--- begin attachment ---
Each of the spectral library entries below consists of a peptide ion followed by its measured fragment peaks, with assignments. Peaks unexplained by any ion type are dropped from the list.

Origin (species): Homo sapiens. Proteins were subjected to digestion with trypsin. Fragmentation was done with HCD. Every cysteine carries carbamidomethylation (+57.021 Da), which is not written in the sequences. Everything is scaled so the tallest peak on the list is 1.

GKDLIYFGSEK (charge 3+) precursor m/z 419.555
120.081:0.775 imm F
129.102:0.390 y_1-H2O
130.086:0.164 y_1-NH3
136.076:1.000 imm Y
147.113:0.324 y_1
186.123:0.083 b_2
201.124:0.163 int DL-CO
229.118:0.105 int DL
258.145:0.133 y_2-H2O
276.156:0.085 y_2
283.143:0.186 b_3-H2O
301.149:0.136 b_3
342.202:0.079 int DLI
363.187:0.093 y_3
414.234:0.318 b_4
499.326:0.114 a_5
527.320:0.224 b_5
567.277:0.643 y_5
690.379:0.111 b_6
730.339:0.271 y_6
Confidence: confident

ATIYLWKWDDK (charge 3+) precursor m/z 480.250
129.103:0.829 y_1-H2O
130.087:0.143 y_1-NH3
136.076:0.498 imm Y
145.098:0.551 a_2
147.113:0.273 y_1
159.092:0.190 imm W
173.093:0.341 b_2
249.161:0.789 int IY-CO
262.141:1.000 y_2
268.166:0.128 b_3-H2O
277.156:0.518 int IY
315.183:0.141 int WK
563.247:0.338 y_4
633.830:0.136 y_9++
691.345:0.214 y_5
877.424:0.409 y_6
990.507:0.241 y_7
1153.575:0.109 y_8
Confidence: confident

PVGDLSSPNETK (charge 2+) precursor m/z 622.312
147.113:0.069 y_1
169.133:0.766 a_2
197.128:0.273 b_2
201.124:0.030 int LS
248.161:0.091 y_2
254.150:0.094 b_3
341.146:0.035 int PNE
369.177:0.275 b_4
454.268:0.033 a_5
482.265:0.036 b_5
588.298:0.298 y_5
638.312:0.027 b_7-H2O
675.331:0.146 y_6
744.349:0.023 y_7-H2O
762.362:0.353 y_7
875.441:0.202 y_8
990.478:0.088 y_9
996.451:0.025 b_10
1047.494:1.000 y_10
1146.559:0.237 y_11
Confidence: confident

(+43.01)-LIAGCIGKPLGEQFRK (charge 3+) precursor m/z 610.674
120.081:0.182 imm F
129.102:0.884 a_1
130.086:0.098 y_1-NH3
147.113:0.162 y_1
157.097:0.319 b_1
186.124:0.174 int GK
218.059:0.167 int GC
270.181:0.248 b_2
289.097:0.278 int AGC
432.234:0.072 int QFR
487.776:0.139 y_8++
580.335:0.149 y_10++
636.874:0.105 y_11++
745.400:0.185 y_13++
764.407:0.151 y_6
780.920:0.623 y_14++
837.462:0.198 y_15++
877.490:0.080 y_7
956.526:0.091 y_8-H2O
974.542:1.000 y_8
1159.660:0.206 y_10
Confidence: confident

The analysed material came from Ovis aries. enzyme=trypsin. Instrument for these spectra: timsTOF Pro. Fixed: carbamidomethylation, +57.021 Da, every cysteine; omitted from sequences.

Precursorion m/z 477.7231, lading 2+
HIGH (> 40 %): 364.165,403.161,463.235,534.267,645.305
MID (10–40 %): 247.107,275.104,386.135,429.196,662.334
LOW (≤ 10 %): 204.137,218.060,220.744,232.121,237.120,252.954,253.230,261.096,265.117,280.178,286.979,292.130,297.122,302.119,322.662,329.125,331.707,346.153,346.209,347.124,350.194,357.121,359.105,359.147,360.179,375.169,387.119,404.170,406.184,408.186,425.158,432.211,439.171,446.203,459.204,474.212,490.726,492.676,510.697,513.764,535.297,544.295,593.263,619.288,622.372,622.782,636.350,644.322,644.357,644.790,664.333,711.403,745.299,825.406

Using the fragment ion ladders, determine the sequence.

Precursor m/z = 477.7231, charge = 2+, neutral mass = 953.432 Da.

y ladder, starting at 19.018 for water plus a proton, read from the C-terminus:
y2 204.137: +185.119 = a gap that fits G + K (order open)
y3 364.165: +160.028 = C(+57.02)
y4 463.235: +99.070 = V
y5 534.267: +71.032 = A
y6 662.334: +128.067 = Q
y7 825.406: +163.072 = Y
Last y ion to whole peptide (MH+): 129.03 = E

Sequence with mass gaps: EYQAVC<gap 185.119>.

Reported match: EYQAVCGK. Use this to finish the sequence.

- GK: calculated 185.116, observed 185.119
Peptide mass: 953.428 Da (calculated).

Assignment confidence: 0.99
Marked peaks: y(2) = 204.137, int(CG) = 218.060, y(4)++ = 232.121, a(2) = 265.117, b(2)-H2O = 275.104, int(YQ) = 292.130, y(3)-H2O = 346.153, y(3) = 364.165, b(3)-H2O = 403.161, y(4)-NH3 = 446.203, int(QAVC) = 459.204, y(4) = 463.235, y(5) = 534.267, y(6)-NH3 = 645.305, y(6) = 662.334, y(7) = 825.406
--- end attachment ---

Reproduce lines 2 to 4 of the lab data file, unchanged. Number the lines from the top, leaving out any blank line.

Origin (species): Homo sapiens. Proteins were subjected to digestion with trypsin. Fragmentation was done with HCD. Every cysteine carries carbamidomethylation (+57.021 Da), which is not written in the sequences. Everything is scaled so the tallest peak on the list is 1.

GKDLIYFGSEK (charge 3+) precursor m/z 419.555
120.081:0.775 imm F